Term for a bulbous or cylindrical vessel that is used for the transport, storage and storage as well as the removal of liquids. Smaller formats also serve as drinking vessels. Also the amphorae belong to the group of jug-like vessels. The preferred materials for the production of jugs were and still are stoneware or glass, but silver, tin, porcelain, earthenware and others are also used. Mostly a jug is provided with a vertical handle on the side and sometimes with a beak-shaped spout (snout) and a lid. In Greek mythology, the "Pandora's Box" was one pithos (Earthenware). The vessels in which the intestines were separately buried during mummification in ancient Egypt are called cannon jugs. In the ancient city of Kanopus (Egypt) there was a temple in which the god of the afterlife Osiris was worshiped in the form of a pitcher with a human head that contained Nile water.
The jug was also often used as a symbol, so it is considered a symbol for alcoholism, in the literary work "Der zerbrochne Krug" by Heinrich Kleist as a metaphor for the lost innocence and as a reminder in the saying "The pitcher goes to the well until it breaks". Under Krug law was understood the right to commercial guests in a restaurant, which was granted in the Middle Ages and was often linked to the right to brew.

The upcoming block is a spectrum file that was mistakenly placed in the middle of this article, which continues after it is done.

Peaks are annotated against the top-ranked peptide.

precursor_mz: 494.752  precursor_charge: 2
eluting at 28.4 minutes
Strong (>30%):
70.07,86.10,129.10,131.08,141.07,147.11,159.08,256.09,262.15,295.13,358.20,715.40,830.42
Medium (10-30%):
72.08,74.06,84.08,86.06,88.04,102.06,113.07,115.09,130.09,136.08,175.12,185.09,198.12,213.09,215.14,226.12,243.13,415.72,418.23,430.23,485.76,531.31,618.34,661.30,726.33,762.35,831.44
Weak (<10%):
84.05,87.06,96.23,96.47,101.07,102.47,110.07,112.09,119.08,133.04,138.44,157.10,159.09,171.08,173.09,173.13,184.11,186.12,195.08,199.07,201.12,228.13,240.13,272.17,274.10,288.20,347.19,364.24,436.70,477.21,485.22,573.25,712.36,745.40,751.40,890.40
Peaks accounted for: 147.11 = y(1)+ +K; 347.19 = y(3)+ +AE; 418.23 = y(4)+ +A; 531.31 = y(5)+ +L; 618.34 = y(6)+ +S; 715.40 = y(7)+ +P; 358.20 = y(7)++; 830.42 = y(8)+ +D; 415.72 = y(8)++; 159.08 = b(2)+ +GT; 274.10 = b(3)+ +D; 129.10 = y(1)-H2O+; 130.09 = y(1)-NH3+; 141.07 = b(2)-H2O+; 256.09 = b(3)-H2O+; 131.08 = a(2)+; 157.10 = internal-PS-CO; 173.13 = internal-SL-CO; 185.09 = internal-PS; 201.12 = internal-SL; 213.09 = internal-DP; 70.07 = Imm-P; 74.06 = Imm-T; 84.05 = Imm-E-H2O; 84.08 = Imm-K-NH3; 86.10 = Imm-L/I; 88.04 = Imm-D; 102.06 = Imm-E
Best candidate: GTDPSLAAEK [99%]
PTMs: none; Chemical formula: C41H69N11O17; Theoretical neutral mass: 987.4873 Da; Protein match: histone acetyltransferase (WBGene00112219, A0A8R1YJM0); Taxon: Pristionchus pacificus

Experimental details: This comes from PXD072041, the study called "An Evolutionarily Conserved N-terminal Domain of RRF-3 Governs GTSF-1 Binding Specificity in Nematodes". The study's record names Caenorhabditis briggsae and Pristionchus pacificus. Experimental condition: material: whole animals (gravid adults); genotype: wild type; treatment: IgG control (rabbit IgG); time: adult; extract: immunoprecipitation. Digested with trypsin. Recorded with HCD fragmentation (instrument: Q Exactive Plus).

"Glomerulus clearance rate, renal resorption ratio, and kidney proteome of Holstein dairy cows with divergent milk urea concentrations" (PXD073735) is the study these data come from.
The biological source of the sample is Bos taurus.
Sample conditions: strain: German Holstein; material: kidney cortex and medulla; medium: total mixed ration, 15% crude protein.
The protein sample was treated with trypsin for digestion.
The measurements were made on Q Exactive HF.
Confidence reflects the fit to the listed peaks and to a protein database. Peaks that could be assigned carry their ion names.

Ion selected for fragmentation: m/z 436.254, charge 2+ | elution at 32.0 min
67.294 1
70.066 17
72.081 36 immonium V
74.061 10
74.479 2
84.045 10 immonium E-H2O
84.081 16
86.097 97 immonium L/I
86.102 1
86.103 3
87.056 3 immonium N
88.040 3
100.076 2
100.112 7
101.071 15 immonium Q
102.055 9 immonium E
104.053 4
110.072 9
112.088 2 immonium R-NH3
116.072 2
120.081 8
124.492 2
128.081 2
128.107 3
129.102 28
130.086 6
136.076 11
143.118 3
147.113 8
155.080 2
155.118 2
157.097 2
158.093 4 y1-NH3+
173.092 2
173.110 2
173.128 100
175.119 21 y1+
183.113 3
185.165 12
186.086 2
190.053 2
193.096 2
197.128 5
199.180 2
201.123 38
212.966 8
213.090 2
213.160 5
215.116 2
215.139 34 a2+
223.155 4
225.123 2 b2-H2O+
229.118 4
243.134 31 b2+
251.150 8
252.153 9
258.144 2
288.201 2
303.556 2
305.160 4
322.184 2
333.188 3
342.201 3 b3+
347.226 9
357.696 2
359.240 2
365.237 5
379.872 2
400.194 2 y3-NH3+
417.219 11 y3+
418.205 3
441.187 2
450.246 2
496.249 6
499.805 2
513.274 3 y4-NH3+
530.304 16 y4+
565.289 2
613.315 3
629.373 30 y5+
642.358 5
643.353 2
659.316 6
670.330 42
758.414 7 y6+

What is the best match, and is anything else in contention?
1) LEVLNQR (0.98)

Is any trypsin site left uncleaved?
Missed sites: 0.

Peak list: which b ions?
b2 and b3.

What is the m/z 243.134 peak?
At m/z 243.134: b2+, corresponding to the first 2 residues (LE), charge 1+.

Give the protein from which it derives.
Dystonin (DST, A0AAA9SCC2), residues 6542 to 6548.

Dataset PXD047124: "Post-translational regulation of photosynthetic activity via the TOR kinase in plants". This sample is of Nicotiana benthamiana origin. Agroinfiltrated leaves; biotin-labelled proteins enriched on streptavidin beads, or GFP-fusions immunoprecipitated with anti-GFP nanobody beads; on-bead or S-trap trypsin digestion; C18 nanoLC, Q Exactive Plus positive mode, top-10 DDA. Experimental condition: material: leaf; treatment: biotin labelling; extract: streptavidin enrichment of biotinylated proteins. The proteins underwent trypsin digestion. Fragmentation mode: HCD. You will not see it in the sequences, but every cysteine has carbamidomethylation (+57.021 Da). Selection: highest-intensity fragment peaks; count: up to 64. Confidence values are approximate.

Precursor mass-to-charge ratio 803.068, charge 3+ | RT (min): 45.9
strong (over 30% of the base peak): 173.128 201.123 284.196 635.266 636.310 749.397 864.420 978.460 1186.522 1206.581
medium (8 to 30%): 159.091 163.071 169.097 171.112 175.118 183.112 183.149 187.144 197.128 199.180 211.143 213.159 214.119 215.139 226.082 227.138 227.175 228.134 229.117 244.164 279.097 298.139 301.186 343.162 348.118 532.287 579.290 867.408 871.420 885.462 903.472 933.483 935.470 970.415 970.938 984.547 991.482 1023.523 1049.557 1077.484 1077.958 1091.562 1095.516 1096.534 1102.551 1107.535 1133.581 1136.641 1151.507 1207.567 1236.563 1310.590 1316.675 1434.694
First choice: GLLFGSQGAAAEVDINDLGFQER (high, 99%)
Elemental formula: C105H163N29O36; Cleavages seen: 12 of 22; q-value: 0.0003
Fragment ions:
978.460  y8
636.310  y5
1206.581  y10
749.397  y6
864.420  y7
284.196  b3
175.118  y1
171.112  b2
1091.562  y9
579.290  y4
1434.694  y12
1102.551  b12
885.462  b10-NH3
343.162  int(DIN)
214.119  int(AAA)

Jugs are used in many countries with country-specific names, such as Brocca (Italy), Cruche (France), Jug (England) or Krushka (Russia). The delimitation to a jug is the tubular spout for the pouring spout (as is the case with a watering can). In today's parlance, a jug is mostly a drinking vessel especially for beer with a volume of usually 0.5 or 1 liter. In Austria, a "Krügerl" is both the name for the drinking vessel and for the volume. The same applies in Germany to the “half”; here there are also the terms "tankard" or beer bembel, Jug-like vessels also like to be decanting used by wine. See also under capacity measures and wine vessels,
Islamic Jug: By Marie-Lan Nguyen , Public Domain, Link
Krug Florenz: Von I, Sailko , CC BY 2.5 , Link
Bartmannskrug: Von Goldi64 - Meyers Konv. Lexikon, Link
Stoneware jug: By Goldi64 - Wikimedia, CC BY-SA 3.0 , link
Art Nouveau jug: From Wikipedia on Flickr, CC BY-SA 2.5 , Link
Gold jug: by Wilson Blanco from Pixabay
Tankard : By PublicDomainPictures from Pixabay
Krügerl: Norbert FJ Tischelmayer